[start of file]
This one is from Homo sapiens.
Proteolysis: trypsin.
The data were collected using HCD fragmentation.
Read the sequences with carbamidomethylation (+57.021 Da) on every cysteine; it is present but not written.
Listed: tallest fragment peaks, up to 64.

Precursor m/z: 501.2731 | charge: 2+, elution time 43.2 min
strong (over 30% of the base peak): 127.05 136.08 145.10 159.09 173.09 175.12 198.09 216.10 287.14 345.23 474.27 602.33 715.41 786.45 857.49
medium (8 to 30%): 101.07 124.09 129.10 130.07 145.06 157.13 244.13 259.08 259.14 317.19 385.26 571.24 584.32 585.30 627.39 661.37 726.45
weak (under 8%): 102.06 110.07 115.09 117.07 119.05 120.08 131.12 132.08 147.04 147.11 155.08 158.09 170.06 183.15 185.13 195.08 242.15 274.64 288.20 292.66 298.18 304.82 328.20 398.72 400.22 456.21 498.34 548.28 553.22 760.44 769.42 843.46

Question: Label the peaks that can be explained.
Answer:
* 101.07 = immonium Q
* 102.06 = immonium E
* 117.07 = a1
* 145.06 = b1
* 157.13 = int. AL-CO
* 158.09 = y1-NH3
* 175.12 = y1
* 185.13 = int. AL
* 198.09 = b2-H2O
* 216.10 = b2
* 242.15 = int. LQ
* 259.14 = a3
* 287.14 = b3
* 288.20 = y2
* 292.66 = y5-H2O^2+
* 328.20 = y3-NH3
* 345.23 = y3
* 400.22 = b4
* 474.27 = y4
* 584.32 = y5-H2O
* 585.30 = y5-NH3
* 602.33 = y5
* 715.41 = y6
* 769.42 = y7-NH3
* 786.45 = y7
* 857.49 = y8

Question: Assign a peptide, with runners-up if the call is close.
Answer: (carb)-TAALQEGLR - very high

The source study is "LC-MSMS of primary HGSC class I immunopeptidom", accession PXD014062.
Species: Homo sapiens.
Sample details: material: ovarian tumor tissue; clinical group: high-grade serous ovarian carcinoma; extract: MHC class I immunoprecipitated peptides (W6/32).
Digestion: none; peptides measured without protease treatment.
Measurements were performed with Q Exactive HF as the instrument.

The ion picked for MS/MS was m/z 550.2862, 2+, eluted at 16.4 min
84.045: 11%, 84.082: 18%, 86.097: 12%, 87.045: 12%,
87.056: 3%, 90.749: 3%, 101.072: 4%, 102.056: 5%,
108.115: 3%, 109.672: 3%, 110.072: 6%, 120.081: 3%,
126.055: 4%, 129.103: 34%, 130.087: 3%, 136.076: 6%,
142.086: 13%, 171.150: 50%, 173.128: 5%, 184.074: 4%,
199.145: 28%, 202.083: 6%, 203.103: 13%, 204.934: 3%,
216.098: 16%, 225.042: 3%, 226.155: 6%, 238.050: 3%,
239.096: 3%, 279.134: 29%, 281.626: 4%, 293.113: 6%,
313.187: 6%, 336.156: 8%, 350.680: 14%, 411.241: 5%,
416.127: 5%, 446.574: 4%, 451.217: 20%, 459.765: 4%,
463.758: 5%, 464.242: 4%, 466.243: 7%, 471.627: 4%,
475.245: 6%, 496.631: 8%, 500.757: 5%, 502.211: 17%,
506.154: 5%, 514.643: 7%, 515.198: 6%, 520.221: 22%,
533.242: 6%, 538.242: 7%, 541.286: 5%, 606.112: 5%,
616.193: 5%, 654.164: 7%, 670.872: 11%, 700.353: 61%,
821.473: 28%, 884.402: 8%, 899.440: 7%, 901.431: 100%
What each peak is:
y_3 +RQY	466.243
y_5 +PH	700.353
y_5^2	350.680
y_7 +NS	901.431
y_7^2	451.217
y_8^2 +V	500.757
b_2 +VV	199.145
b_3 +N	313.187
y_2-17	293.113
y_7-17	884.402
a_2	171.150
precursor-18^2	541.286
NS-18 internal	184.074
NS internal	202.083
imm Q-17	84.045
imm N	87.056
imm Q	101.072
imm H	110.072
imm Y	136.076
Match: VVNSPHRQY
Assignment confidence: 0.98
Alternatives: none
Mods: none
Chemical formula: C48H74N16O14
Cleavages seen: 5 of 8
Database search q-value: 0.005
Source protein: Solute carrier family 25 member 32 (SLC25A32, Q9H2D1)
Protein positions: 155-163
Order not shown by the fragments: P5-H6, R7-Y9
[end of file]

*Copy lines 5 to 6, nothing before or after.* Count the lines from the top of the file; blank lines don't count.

Listed: tallest fragment peaks, up to 64.

Precursor m/z: 501.2731 | charge: 2+, elution time 43.2 min